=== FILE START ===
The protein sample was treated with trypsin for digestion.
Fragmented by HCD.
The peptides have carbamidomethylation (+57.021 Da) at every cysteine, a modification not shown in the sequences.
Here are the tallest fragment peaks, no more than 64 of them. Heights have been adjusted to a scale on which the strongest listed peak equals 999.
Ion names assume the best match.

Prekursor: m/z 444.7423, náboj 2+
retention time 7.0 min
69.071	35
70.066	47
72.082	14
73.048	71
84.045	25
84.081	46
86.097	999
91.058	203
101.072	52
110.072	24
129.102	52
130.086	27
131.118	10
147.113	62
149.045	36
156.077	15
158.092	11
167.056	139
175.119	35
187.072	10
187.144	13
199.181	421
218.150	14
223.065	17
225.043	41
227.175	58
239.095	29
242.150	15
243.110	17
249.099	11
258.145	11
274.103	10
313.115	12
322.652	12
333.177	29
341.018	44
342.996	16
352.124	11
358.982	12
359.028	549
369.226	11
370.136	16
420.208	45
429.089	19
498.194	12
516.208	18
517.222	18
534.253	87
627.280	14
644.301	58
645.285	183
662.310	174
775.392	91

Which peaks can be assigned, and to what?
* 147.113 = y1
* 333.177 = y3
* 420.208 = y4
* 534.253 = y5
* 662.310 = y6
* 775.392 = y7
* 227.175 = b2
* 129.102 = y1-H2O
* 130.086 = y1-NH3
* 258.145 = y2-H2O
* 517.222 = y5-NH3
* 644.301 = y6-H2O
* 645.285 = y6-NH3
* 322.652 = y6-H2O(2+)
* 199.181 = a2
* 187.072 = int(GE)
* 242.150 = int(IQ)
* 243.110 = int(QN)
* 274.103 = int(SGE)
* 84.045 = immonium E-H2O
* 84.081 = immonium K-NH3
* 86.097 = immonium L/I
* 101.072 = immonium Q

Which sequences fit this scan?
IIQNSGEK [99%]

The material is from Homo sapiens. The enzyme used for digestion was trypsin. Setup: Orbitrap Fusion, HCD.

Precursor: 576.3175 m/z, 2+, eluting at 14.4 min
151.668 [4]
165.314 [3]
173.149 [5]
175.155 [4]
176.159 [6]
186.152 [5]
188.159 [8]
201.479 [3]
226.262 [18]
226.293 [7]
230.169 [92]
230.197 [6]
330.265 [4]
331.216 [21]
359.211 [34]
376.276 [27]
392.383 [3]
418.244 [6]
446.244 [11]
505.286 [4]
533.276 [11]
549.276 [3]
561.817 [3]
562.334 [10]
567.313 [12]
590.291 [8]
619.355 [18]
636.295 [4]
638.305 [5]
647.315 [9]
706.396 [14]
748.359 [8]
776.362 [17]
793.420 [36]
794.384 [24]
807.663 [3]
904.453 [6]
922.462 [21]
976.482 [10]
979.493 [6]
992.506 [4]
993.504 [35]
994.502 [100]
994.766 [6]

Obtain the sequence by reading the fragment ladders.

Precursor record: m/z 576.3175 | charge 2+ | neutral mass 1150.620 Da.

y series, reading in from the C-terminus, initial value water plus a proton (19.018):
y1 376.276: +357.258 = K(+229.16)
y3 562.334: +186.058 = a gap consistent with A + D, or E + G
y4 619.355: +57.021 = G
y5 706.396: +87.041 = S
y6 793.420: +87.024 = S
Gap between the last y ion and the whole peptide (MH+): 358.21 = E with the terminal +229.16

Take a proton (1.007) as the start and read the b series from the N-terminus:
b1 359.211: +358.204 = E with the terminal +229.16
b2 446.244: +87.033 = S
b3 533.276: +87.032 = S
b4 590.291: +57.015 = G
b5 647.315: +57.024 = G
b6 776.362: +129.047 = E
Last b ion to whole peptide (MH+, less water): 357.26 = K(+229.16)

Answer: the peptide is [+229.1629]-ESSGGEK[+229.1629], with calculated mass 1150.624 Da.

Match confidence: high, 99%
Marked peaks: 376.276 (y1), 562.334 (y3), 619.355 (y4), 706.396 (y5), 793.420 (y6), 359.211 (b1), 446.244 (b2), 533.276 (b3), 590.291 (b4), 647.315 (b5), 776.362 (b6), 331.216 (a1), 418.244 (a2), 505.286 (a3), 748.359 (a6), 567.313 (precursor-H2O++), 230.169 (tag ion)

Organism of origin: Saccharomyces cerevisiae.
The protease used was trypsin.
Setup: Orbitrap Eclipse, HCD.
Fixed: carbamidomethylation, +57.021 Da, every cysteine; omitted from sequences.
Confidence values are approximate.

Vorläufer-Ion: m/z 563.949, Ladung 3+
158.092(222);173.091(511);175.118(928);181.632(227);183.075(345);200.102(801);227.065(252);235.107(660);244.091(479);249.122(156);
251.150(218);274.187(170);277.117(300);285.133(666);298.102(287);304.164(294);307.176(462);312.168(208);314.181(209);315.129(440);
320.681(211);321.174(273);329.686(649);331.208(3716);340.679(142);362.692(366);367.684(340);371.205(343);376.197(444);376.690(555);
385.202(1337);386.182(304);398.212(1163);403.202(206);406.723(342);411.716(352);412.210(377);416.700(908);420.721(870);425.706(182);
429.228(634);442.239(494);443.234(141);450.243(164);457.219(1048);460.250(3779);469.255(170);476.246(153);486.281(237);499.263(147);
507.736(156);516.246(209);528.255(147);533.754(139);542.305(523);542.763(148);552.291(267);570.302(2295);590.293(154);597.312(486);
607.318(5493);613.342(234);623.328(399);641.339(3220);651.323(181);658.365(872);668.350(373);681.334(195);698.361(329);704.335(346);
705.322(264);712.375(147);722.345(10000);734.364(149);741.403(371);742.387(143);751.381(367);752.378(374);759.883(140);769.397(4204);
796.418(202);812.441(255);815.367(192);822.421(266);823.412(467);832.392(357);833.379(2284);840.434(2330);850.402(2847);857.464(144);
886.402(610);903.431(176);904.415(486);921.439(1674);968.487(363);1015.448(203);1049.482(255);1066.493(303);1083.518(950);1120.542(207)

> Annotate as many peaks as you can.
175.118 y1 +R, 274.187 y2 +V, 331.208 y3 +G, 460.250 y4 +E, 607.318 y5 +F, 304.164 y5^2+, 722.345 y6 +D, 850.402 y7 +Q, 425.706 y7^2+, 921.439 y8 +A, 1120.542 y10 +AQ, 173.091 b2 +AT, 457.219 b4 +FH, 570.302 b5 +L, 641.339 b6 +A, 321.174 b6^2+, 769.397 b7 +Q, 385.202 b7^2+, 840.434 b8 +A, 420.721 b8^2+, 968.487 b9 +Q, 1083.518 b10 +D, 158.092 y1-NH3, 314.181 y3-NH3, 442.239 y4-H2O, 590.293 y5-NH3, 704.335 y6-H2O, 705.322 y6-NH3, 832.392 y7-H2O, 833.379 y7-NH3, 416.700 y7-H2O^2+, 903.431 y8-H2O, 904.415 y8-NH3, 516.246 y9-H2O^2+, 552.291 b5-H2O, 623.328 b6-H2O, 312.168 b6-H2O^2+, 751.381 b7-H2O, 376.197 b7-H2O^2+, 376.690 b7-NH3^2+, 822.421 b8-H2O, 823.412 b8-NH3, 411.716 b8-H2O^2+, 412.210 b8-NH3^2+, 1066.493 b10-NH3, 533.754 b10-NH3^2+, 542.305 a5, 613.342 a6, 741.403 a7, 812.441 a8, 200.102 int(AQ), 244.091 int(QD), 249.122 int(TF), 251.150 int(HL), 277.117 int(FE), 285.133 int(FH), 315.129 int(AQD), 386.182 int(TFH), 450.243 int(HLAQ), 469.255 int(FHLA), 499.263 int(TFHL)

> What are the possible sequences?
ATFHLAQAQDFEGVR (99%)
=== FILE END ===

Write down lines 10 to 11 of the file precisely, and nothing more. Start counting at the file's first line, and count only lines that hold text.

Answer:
72.082	14
73.048	71